Diaries Magazine

'Future Generations' Can Count on a 'comprehensive Plan'

Posted on the 20 March 2013 by Cfburch4 @cfburch4

At some point during my gluttonous consumption of news media, I realized that politicians have a favorite answer to difficult questions about immigration reform, the debt ceiling, environmental concerns, and just about anything that requires taking a specifc, hard-nosed position.

"What we need is a comprehensive plan," they say, adding that the plan must help "future generations."

That's a great answer -- when you don't have a clue what to do, call on everyone to come up with a comprehensive plan that solves the problem or addresses the issue.

That takes the the focus off the politician and dumps it on a big, unweildy, faceless political body that no one likes, like, Congress, or Washington, D.C., or Columbia, or Raleigh, N.C., or "the state house."

"Compresensive plans" for "future generations" have become all the rage. Go to your favorite search engine, click the news tab and plug in those two phrases in quotation marks. See what you get.

Former Senator Blanche Lincoln, a Democrat from Arkansas, used the phrases in a blog post for The Hill, a D.C.-based political news outfit.

The Iowa City Press-Citizen quoted the leader of an advocacy group saying, "Our Comprehensive Plan requires city leaders to consider the needs of the present without compromising the ability of future generations to meet their needs."

Elsewhere, Congressmen call for comprehensize plans to help future generations. Editorial writers call for the same thing. The topic could be oil and natural gas, or the national debt, or local environmentmental concerns. Everyone wants a "comprehensive plan" to help "future generations."

Despite my cynicism about comprehensive plans ever being approved by actual legislative bodies (consider the plight of Simpson-Bowles), I'm worried that "comprehensive plan for future generations" and variations will become a kind of "thought-terminating cliche'," or a quick-and-easy answer that goes unquestioned.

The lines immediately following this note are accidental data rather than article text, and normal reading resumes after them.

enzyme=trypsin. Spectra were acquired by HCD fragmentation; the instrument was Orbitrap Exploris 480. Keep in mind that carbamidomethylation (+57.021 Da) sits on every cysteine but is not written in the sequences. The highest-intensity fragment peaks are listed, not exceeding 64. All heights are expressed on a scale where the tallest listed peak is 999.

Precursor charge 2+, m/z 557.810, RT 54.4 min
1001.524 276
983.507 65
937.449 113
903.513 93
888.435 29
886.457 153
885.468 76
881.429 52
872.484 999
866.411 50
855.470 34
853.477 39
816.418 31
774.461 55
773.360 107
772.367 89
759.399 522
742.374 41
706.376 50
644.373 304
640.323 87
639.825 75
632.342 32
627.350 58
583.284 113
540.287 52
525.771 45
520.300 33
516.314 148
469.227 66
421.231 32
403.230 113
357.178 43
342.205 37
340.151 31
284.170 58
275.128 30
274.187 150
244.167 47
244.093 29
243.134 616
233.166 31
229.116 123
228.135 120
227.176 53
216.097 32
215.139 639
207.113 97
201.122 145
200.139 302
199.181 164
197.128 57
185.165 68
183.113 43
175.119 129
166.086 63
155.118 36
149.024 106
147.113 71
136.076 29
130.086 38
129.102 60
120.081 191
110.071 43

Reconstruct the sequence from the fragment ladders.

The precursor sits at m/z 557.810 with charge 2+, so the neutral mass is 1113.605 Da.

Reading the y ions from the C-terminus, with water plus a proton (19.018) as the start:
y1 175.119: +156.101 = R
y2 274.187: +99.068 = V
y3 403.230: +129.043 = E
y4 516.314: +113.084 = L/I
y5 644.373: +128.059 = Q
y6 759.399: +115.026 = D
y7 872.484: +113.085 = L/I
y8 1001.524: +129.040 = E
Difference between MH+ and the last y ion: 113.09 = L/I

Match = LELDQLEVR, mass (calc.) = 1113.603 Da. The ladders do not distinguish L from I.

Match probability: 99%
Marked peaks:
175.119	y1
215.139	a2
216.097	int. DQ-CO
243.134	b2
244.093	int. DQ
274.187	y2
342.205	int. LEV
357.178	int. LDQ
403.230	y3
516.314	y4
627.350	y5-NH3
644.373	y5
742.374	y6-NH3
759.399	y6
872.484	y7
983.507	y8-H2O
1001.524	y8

Worse yet, maybe a call for a "comprehensive plan" with references to "future generations" will become, practically speaking, a call for inaction.

A politician can say he wants a comprehensive plan without ever doing the hard work -- or taking the hard stand -- to come up with one and fight for one. After all, once you take a stand, someone is going to hate you, write nasty tweets about you, and blog you over the head with thought-terminating cliches about your character.

Each time I hear someone respond to an interviewer's question with a call for a "comprehensive plan," I'm pretty sure he doesn't have a clue what the details of such a plan would be.

George Orwell warned us about the possibility of over-used phrases becoming devoid of meaning. I'm pretty sure any call for a "comprehensive plan" that references "future generations" is quickly arriving at that place of meaninglessness.

-Colin Foote Burch

Back to Featured Articles on Logo Paperblog

Paperblog Hot Topics